Results: The EQA comprised 2344 HW and 1028 HF covering 10/11 provinces in DRC. Overall, median HW score (sum of correct answers on 10 MCQ photographs for each HW) was 9.0 (interquartile range 7.5 - 10); MCQ scores (the % of correct answers for a particular photograph) ranged from 54.8% to 91.6%. Most common errors were (i) reading or interpreting faint or weak line intensities as negative (3.3%, 7.2%, 24.3% and 29.1% for 4 MCQ photographs), (ii) failure to distinguish the correct Plasmodium species (3.4% to 7.0%), (iii) missing invalid test results (8.4% and 23.6%) and (iv) missing negative test results (10.0% and 12.4%). HW who were trained less than 12 months ago had best MCQ scores for 7/10 photographs as well as a significantly higher proportion of 10/10 scores, but absolute differences in MCQ scores were small. HW who had participated in a previous EQA performed significantly better for 4/10 photographs compared to those who had not. Except for two photographs, MCQ scores were comparable for all levels of the HF hierarchy and non-laboratory staff (HW from health posts) had similar performance as to laboratory staff. Main findings of the questionnaire were (i) use of other RDT products than recommended by the national malaria control programme (nearly 20% of participating HF), (ii) lack of training for a third (33.6%) of HF, (iii) high proportions (two-thirds, 66.5%) of HF reporting stock-outs.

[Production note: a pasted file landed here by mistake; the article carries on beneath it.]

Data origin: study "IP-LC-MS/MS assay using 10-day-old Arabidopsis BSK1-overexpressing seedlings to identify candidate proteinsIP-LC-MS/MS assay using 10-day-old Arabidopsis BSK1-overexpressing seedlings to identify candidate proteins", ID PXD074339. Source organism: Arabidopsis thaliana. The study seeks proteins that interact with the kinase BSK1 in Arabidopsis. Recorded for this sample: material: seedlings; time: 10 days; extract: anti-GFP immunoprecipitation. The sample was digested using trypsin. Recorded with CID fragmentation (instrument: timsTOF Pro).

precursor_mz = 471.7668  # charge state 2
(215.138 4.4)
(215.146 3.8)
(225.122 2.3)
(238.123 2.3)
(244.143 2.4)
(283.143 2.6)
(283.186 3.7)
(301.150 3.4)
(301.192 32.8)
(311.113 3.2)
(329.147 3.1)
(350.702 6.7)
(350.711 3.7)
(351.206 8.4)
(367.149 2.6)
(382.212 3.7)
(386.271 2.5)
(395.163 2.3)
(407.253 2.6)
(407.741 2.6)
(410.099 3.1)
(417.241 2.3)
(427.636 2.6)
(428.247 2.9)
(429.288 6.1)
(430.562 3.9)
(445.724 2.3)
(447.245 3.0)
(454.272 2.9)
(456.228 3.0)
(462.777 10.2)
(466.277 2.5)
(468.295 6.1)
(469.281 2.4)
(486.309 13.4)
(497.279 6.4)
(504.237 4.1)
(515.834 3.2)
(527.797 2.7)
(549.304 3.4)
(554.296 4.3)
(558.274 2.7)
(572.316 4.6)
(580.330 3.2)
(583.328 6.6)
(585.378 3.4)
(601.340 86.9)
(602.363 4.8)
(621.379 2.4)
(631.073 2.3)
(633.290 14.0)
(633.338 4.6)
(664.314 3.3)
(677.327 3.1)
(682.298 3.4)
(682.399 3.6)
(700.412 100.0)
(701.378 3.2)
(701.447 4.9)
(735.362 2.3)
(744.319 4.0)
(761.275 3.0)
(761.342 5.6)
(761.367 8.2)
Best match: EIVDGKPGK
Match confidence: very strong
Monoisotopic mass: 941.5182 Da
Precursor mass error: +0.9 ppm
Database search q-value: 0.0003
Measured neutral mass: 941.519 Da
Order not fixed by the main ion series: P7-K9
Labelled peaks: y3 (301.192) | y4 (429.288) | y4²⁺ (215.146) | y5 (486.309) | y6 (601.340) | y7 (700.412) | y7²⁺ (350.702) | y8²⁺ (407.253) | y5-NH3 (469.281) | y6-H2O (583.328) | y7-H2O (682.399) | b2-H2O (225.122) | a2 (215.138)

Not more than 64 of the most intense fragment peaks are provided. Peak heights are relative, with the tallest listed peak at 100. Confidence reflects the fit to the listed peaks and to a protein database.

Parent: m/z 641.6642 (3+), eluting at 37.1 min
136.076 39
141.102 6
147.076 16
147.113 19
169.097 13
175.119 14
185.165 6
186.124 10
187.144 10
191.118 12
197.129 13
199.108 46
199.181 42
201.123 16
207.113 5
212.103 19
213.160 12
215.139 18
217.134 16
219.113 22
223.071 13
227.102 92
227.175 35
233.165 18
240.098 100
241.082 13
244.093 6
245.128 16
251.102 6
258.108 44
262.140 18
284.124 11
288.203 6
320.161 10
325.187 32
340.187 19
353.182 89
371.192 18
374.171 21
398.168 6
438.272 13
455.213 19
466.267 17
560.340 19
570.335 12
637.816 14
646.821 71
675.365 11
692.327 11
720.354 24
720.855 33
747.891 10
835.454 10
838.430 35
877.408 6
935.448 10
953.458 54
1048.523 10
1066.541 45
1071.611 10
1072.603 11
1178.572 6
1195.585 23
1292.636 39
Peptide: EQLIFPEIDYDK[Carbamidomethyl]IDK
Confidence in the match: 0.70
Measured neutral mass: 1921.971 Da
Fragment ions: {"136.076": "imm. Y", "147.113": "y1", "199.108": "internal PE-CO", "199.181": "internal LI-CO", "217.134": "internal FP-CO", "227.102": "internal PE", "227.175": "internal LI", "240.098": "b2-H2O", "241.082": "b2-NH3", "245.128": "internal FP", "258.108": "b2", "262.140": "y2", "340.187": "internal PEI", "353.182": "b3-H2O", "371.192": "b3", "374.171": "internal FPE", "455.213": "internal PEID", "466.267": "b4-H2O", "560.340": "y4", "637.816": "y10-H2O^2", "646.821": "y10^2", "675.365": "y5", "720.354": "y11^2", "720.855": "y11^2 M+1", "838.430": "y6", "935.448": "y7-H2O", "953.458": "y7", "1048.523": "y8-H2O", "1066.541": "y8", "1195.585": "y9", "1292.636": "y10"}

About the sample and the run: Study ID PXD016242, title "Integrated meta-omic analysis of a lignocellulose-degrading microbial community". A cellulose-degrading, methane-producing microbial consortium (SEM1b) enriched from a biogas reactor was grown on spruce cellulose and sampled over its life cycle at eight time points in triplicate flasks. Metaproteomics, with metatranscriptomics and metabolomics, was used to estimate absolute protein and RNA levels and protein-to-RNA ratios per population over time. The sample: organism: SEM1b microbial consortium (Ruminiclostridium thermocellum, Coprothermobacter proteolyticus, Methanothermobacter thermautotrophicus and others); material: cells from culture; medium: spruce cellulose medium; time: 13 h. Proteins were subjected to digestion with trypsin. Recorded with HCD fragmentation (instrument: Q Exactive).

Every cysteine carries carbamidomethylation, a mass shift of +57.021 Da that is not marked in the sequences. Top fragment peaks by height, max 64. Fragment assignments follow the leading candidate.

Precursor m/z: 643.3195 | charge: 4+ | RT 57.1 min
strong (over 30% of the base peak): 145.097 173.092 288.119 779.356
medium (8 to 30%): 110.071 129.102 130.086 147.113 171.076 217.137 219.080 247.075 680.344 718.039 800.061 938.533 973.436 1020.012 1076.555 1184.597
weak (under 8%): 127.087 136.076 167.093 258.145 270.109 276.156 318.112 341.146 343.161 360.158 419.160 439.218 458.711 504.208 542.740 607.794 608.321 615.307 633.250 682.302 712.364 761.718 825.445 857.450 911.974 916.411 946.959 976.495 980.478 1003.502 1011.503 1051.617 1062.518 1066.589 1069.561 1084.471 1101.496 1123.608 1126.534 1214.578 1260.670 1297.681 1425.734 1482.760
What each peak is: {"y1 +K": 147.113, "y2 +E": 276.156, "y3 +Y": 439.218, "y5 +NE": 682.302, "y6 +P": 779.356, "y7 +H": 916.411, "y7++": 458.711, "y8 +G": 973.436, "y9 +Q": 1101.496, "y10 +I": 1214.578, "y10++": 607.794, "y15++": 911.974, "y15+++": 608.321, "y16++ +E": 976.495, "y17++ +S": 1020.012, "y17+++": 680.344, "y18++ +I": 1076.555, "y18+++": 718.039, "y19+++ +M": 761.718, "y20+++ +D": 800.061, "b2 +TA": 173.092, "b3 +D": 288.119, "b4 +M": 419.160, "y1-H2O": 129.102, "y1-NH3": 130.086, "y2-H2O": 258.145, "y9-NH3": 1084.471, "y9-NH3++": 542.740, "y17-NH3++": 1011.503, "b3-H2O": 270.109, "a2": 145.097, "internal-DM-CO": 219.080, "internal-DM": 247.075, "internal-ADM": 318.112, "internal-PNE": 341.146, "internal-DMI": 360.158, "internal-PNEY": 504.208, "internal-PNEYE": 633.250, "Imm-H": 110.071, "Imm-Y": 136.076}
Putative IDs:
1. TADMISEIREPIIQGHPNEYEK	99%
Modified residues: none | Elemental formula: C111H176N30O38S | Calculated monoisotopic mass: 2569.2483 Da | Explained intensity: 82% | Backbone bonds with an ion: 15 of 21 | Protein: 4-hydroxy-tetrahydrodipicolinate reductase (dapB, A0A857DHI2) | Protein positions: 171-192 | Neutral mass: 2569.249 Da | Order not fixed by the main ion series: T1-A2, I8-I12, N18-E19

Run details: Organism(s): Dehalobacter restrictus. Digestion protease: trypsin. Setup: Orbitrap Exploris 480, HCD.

Conclusions: The present EQA revealed common errors in RDT reading and interpretation by HW in DRC. Performances of non-laboratory and laboratory staff were similar and dedicated training was shown to improve HW competence although to a moderate extent. Problems in supply, distribution and training of RDTs were detected.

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Related in: MedlinePlus